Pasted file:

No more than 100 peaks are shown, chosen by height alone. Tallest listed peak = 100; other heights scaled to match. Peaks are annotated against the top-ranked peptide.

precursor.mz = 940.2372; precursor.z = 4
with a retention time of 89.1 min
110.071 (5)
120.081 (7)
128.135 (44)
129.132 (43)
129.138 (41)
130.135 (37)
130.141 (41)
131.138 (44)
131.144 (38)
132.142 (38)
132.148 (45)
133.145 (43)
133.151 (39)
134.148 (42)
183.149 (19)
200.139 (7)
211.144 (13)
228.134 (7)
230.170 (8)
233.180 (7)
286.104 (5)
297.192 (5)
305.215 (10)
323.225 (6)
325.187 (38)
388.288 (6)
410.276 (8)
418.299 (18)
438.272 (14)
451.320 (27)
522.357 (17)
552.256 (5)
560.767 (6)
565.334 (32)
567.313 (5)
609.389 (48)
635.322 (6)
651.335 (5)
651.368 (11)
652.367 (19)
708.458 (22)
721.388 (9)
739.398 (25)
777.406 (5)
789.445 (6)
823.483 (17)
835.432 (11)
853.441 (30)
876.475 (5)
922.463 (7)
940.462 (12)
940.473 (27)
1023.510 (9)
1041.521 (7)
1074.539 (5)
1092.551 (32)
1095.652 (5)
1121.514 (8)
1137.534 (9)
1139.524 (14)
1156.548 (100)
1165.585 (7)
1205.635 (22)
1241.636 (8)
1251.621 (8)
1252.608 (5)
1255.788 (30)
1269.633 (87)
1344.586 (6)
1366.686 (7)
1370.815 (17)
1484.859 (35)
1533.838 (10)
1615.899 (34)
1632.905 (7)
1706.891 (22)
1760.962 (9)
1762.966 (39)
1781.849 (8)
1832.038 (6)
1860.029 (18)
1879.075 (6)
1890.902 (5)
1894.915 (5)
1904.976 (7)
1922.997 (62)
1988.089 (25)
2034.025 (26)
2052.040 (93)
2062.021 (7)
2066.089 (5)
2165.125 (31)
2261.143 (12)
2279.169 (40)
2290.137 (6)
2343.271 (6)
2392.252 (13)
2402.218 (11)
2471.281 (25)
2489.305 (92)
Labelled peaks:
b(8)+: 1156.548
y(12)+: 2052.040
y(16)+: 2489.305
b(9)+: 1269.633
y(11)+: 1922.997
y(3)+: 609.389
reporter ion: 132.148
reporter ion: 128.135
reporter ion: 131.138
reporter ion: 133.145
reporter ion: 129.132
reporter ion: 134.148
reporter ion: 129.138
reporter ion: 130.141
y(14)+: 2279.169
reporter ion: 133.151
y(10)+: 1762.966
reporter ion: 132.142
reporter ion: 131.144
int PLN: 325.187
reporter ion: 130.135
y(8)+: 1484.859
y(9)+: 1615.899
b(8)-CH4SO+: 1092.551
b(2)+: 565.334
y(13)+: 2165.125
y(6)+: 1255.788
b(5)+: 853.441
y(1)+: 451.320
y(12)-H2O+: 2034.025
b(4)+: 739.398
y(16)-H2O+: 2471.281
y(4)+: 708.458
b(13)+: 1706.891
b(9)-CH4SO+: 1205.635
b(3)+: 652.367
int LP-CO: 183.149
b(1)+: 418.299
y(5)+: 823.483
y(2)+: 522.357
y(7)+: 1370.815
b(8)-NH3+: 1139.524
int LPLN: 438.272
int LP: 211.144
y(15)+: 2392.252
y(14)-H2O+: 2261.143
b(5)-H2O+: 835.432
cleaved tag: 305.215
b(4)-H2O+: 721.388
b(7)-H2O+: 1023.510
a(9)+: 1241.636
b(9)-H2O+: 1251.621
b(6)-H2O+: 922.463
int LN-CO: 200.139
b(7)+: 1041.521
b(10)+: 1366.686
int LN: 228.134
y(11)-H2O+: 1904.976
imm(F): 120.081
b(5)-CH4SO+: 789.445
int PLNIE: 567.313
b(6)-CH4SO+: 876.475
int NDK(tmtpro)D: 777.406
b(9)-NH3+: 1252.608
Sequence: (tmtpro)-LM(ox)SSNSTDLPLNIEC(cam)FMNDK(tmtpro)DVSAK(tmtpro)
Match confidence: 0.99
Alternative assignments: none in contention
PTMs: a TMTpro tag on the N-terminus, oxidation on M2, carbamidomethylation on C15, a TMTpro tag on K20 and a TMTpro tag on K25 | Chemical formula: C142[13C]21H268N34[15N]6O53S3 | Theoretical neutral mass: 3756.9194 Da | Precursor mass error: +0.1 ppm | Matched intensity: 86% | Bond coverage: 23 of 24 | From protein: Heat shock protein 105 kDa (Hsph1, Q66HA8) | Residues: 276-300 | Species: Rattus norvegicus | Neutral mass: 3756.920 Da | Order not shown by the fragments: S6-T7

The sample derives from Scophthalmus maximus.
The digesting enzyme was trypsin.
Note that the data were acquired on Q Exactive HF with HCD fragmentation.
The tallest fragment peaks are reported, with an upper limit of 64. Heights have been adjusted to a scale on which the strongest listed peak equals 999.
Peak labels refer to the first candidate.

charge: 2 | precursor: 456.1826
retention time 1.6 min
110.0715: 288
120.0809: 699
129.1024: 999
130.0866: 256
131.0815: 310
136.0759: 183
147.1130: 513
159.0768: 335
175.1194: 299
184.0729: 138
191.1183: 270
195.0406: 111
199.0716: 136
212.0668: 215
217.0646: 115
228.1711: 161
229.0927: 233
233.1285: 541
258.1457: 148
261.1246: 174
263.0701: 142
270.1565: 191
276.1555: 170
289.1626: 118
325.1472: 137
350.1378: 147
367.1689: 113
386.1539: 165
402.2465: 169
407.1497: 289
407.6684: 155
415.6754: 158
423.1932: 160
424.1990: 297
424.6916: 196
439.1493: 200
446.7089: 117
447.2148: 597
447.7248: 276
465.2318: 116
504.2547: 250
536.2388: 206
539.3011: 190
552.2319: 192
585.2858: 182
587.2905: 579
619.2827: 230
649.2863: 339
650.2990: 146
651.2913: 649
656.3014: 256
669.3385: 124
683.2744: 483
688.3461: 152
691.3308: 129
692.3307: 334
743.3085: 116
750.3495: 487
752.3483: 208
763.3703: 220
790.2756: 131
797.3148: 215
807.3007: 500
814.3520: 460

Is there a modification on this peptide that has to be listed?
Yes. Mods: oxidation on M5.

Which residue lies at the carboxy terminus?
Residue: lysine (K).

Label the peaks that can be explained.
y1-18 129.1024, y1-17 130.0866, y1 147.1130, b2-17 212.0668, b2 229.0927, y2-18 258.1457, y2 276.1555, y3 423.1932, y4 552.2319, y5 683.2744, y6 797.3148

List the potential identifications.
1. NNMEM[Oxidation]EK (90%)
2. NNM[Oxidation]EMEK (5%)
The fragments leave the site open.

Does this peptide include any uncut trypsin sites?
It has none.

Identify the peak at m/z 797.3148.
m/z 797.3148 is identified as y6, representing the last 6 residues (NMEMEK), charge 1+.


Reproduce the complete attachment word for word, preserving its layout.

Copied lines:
No more than 100 peaks are shown, chosen by height alone. Tallest listed peak = 100; other heights scaled to match. Peaks are annotated against the top-ranked peptide.

precursor.mz = 940.2372; precursor.z = 4
with a retention time of 89.1 min
110.071 (5)
120.081 (7)
128.135 (44)
129.132 (43)
129.138 (41)
130.135 (37)
130.141 (41)
131.138 (44)
131.144 (38)
132.142 (38)
132.148 (45)
133.145 (43)
133.151 (39)
134.148 (42)
183.149 (19)
200.139 (7)
211.144 (13)
228.134 (7)
230.170 (8)
233.180 (7)
286.104 (5)
297.192 (5)
305.215 (10)
323.225 (6)
325.187 (38)
388.288 (6)
410.276 (8)
418.299 (18)
438.272 (14)
451.320 (27)
522.357 (17)
552.256 (5)
560.767 (6)
565.334 (32)
567.313 (5)
609.389 (48)
635.322 (6)
651.335 (5)
651.368 (11)
652.367 (19)
708.458 (22)
721.388 (9)
739.398 (25)
777.406 (5)
789.445 (6)
823.483 (17)
835.432 (11)
853.441 (30)
876.475 (5)
922.463 (7)
940.462 (12)
940.473 (27)
1023.510 (9)
1041.521 (7)
1074.539 (5)
1092.551 (32)
1095.652 (5)
1121.514 (8)
1137.534 (9)
1139.524 (14)
1156.548 (100)
1165.585 (7)
1205.635 (22)
1241.636 (8)
1251.621 (8)
1252.608 (5)
1255.788 (30)
1269.633 (87)
1344.586 (6)
1366.686 (7)
1370.815 (17)
1484.859 (35)
1533.838 (10)
1615.899 (34)
1632.905 (7)
1706.891 (22)
1760.962 (9)
1762.966 (39)
1781.849 (8)
1832.038 (6)
1860.029 (18)
1879.075 (6)
1890.902 (5)
1894.915 (5)
1904.976 (7)
1922.997 (62)
1988.089 (25)
2034.025 (26)
2052.040 (93)
2062.021 (7)
2066.089 (5)
2165.125 (31)
2261.143 (12)
2279.169 (40)
2290.137 (6)
2343.271 (6)
2392.252 (13)
2402.218 (11)
2471.281 (25)
2489.305 (92)
Labelled peaks:
b(8)+: 1156.548
y(12)+: 2052.040
y(16)+: 2489.305
b(9)+: 1269.633
y(11)+: 1922.997
y(3)+: 609.389
reporter ion: 132.148
reporter ion: 128.135
reporter ion: 131.138
reporter ion: 133.145
reporter ion: 129.132
reporter ion: 134.148
reporter ion: 129.138
reporter ion: 130.141
y(14)+: 2279.169
reporter ion: 133.151
y(10)+: 1762.966
reporter ion: 132.142
reporter ion: 131.144
int PLN: 325.187
reporter ion: 130.135
y(8)+: 1484.859
y(9)+: 1615.899
b(8)-CH4SO+: 1092.551
b(2)+: 565.334
y(13)+: 2165.125
y(6)+: 1255.788
b(5)+: 853.441
y(1)+: 451.320
y(12)-H2O+: 2034.025
b(4)+: 739.398
y(16)-H2O+: 2471.281
y(4)+: 708.458
b(13)+: 1706.891
b(9)-CH4SO+: 1205.635
b(3)+: 652.367
int LP-CO: 183.149
b(1)+: 418.299
y(5)+: 823.483
y(2)+: 522.357
y(7)+: 1370.815
b(8)-NH3+: 1139.524
int LPLN: 438.272
int LP: 211.144
y(15)+: 2392.252
y(14)-H2O+: 2261.143
b(5)-H2O+: 835.432
cleaved tag: 305.215
b(4)-H2O+: 721.388
b(7)-H2O+: 1023.510
a(9)+: 1241.636
b(9)-H2O+: 1251.621
b(6)-H2O+: 922.463
int LN-CO: 200.139
b(7)+: 1041.521
b(10)+: 1366.686
int LN: 228.134
y(11)-H2O+: 1904.976
imm(F): 120.081
b(5)-CH4SO+: 789.445
int PLNIE: 567.313
b(6)-CH4SO+: 876.475
int NDK(tmtpro)D: 777.406
b(9)-NH3+: 1252.608
Sequence: (tmtpro)-LM(ox)SSNSTDLPLNIEC(cam)FMNDK(tmtpro)DVSAK(tmtpro)
Match confidence: 0.99
Alternative assignments: none in contention
PTMs: a TMTpro tag on the N-terminus, oxidation on M2, carbamidomethylation on C15, a TMTpro tag on K20 and a TMTpro tag on K25 | Chemical formula: C142[13C]21H268N34[15N]6O53S3 | Theoretical neutral mass: 3756.9194 Da | Precursor mass error: +0.1 ppm | Matched intensity: 86% | Bond coverage: 23 of 24 | From protein: Heat shock protein 105 kDa (Hsph1, Q66HA8) | Residues: 276-300 | Species: Rattus norvegicus | Neutral mass: 3756.920 Da | Order not shown by the fragments: S6-T7

The sample derives from Scophthalmus maximus.
The digesting enzyme was trypsin.
Note that the data were acquired on Q Exactive HF with HCD fragmentation.
The tallest fragment peaks are reported, with an upper limit of 64. Heights have been adjusted to a scale on which the strongest listed peak equals 999.
Peak labels refer to the first candidate.

charge: 2 | precursor: 456.1826
retention time 1.6 min
110.0715: 288
120.0809: 699
129.1024: 999
130.0866: 256
131.0815: 310
136.0759: 183
147.1130: 513
159.0768: 335
175.1194: 299
184.0729: 138
191.1183: 270
195.0406: 111
199.0716: 136
212.0668: 215
217.0646: 115
228.1711: 161
229.0927: 233
233.1285: 541
258.1457: 148
261.1246: 174
263.0701: 142
270.1565: 191
276.1555: 170
289.1626: 118
325.1472: 137
350.1378: 147
367.1689: 113
386.1539: 165
402.2465: 169
407.1497: 289
407.6684: 155
415.6754: 158
423.1932: 160
424.1990: 297
424.6916: 196
439.1493: 200
446.7089: 117
447.2148: 597
447.7248: 276
465.2318: 116
504.2547: 250
536.2388: 206
539.3011: 190
552.2319: 192
585.2858: 182
587.2905: 579
619.2827: 230
649.2863: 339
650.2990: 146
651.2913: 649
656.3014: 256
669.3385: 124
683.2744: 483
688.3461: 152
691.3308: 129
692.3307: 334
743.3085: 116
750.3495: 487
752.3483: 208
763.3703: 220
790.2756: 131
797.3148: 215
807.3007: 500
814.3520: 460

Is there a modification on this peptide that has to be listed?
Yes. Mods: oxidation on M5.

Which residue lies at the carboxy terminus?
Residue: lysine (K).

Label the peaks that can be explained.
y1-18 129.1024, y1-17 130.0866, y1 147.1130, b2-17 212.0668, b2 229.0927, y2-18 258.1457, y2 276.1555, y3 423.1932, y4 552.2319, y5 683.2744, y6 797.3148

List the potential identifications.
1. NNMEM[Oxidation]EK (90%)
2. NNM[Oxidation]EMEK (5%)
The fragments leave the site open.

Does this peptide include any uncut trypsin sites?
It has none.

Identify the peak at m/z 797.3148.
m/z 797.3148 is identified as y6, representing the last 6 residues (NMEMEK), charge 1+.